August 29, 2013 (San Diego) – An unprecedented reduction in reservoir releases on the Colorado River announced on Friday, August 16 by the Bureau of Reclamation won’t cut water supplies to agencies in San Diego County or the rest of the Southwest during the 2014 “water year,” but the move does underscore the importance of continued conservation and water-supply diversification across the region.
The Colorado River is the most important water source for the Southwest, and it accounts for about 60 percent of San Diego County’s water supply. It’s under increasing pressure from a growing population in seven basin states and dry conditions for most of the past decade – particularly the past two years.
The river is managed by the Bureau, which on Friday said it expects to reduce releases from Lake Powell to Lake Mead by an estimated 750,000 acre-feet in the 2014 water year, which starts Oct. 1. The decision was triggered by projections that under standard operations Lake Powell would fall below elevation 3,575 feet. Changes announced Friday would make next year’s releases of 7.48 million acre-feet from Lake Powell the smallest since the 1960s. (An acre-foot is approximately 325,900 gallons, or roughly enough to serve two typical Southern California families of four for a year.)
Reducing releases from Lake Powell is among the management steps set in 2007 to minimize the impacts of dry periods on the river system. The changes planned for 2014 do not directly trigger shortage allocations for water users, though they do move the region closer to that possibility. If Lake Mead falls below elevation 1,075 – about 31 feet below where it is today – Arizona and Nevada would get less water from the Colorado River per the 2007 agreement. Current hydrological models show a very small likelihood of that occurring in the fall of 2014. If that were to happen, California still would receive its basic annual apportionment of 4.4 million acre-feet because of the state’s senior rights on the Colorado River.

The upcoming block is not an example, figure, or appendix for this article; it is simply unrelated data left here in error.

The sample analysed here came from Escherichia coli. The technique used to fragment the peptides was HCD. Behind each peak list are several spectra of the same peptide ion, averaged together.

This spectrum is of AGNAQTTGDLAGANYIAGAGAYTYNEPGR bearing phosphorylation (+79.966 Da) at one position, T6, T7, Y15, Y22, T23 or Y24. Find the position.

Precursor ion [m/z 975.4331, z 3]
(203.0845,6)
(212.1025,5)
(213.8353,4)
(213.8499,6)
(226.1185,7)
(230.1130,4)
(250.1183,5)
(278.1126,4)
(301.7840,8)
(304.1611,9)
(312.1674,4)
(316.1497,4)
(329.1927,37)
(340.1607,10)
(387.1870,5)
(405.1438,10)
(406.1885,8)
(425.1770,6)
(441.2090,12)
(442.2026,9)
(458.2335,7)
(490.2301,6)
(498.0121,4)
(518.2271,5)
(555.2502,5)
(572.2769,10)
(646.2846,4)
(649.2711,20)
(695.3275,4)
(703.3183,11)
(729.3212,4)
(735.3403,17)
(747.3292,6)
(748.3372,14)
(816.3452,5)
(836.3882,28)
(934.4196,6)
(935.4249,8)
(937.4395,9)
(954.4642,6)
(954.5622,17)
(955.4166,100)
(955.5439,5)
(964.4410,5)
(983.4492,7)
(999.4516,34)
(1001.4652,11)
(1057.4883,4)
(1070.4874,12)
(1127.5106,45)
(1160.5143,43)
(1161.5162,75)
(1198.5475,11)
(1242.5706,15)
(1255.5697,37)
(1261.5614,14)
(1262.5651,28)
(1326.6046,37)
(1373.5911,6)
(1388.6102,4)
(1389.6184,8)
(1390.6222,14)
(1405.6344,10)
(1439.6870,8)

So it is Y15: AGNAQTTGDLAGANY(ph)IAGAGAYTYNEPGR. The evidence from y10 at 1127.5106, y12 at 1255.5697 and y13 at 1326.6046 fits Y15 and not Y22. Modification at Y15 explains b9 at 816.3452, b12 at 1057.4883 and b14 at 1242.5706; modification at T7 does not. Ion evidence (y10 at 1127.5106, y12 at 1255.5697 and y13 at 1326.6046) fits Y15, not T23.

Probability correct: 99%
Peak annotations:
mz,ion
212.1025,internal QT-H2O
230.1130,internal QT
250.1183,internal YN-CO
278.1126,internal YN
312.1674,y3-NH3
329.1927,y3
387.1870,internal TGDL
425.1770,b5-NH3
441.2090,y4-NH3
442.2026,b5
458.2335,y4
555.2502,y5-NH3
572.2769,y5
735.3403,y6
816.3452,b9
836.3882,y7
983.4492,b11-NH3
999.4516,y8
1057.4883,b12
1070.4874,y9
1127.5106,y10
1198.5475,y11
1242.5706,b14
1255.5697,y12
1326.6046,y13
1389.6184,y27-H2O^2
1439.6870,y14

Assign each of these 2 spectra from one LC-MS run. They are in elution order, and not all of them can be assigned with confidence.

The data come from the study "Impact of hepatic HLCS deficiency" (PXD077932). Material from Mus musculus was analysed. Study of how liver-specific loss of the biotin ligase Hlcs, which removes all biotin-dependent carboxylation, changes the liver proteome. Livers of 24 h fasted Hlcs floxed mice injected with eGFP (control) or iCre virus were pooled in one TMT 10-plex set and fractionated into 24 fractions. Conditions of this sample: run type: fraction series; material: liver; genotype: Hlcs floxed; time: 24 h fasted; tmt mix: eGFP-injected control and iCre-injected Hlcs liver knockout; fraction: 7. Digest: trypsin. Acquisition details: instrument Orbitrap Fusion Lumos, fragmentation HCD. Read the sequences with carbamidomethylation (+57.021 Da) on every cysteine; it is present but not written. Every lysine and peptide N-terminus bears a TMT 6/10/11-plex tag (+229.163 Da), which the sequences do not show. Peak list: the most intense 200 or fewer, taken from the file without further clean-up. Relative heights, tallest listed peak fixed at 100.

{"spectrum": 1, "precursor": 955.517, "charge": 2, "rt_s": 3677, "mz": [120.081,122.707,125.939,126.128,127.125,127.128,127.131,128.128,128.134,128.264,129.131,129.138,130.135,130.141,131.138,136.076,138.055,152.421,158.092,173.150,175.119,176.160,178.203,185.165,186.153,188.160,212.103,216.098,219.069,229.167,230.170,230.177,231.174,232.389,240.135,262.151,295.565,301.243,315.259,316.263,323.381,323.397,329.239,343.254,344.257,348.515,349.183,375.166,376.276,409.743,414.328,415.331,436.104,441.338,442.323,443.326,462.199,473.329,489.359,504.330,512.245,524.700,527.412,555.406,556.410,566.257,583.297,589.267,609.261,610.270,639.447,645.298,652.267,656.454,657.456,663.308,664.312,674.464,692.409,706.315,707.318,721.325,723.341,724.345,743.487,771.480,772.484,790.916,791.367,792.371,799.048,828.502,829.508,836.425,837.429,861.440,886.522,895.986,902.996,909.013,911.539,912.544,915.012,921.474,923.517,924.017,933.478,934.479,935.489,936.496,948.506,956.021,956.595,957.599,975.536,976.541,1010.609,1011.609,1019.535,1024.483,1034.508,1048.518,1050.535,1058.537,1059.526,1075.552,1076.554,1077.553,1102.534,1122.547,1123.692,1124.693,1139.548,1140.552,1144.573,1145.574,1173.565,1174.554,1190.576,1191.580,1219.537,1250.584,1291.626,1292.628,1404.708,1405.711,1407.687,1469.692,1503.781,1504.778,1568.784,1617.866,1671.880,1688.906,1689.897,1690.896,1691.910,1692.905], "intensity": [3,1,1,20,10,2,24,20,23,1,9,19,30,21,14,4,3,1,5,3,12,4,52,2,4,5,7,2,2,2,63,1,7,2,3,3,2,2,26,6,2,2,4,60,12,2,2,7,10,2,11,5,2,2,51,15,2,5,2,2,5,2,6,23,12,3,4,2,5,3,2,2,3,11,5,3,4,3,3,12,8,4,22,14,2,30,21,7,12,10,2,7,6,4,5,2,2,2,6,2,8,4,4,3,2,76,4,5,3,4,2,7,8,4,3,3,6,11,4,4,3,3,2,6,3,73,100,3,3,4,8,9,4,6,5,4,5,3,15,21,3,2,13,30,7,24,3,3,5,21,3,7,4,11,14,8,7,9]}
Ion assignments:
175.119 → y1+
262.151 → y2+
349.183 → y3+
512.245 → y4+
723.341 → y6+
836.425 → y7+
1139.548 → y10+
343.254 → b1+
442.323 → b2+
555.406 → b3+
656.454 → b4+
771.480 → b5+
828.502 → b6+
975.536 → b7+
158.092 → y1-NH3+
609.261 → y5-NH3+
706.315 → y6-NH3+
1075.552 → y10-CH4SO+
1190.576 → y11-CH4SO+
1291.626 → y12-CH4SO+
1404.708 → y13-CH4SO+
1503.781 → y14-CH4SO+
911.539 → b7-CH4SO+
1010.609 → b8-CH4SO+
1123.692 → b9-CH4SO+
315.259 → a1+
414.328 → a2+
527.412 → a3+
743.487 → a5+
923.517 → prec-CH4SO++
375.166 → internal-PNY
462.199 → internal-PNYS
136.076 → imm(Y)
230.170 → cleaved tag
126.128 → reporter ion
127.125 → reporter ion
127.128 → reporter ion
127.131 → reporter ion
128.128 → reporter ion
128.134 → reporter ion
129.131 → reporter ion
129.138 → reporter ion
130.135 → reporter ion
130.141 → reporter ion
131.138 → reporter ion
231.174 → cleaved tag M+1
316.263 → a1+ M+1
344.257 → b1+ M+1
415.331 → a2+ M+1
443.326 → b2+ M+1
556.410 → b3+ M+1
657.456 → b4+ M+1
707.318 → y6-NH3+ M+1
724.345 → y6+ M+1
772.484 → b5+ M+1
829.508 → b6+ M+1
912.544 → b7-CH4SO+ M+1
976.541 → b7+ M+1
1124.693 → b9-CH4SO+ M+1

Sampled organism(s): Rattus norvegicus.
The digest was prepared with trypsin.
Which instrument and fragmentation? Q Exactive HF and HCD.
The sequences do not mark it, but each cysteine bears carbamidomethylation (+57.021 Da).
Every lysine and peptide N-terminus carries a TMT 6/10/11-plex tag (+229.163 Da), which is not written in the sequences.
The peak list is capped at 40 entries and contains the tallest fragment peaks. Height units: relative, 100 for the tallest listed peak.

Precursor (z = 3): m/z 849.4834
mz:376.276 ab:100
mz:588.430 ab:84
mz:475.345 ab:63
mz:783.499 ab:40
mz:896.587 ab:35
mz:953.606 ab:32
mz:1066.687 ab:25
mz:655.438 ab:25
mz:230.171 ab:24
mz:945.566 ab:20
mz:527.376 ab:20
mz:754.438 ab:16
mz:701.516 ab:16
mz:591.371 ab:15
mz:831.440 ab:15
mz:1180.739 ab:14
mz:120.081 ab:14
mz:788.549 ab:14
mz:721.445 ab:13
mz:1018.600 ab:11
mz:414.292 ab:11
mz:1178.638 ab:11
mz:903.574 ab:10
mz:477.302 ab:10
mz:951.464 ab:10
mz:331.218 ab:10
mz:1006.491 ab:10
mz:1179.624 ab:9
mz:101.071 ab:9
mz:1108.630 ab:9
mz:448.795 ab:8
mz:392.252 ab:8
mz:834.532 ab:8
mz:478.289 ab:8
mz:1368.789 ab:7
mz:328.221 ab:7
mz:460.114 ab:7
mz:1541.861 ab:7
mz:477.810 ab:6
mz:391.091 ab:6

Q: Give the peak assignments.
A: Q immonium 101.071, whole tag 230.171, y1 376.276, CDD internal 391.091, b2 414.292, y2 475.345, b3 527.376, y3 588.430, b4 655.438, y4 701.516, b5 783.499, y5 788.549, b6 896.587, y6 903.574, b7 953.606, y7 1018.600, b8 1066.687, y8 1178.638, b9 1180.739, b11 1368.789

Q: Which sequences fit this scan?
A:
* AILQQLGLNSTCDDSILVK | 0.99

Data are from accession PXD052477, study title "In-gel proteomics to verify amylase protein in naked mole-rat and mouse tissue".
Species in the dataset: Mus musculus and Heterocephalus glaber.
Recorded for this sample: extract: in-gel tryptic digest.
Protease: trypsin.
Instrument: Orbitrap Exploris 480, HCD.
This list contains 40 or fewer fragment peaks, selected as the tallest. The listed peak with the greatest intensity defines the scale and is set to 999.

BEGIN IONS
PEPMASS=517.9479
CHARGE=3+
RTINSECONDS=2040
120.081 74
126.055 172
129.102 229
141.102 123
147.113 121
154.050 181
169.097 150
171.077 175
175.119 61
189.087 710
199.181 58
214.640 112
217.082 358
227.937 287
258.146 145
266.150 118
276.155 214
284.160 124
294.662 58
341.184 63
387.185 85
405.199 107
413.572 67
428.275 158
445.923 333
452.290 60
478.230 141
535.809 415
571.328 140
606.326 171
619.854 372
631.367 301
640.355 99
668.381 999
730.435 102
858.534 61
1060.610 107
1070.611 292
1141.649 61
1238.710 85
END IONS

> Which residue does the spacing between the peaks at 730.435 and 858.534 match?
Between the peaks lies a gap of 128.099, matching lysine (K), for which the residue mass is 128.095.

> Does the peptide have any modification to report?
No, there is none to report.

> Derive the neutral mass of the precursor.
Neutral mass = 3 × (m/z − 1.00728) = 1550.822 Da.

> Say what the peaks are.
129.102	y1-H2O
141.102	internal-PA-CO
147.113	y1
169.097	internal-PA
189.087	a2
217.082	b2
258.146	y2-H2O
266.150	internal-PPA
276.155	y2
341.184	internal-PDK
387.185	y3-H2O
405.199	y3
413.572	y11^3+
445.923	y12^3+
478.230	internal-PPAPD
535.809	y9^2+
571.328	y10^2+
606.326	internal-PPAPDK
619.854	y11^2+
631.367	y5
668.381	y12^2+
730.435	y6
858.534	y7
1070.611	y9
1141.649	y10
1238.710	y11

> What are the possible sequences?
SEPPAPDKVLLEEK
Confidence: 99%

“Shrinking reservoirs on the Colorado River reinforce the need to rethink water use in the Southwest,” said Halla Razak, Colorado River Program Director for the San Diego County Water Authority. “We will need innovation, collaboration and dedication to meet the challenges ahead.”
A landmark 2012 report by the Bureau concluded that demands on the Colorado River could exceed supplies by more than 3.2 million acre-feet in 2060. The study said no single solution will suffice, and it outlines options for reducing the imbalances, such as additional conservation, extensive reuse and system augmentation.
“In San Diego County, we have been working hard for the past two decades to weather dry times by expanding reservoirs, diversifying water supply sources and promoting water conservation as a way of life, not just a response to emergencies,” Razak said. “Residents have embraced that ethic – and we all need to keep doing what we can to make sure that we use every drop as efficiently as possible.”
Per capita water use in San Diego County dropped by about 30 percent between 2007 and 2012. The reductions resulted from water-use restrictions during the drought of 2008-11, the economic recession and widespread adoption of conservation strategies. Over the past decade, the Water Authority developed its $1.5 billion Emergency Storage Program, including the expansion of San Vicente Reservoir for use during dry years and emergencies. The Water Authority also has contracted to buy water from the drought-proof Carlsbad Desalination Project when it begins commercial production in 2016.
In addition, the Water Authority is an active participant in watershed planning for the Colorado River Basin. Razak said the agency will continue working with its state and federal partners, including Arizona and Nevada, to minimize the potential for shortage allocations.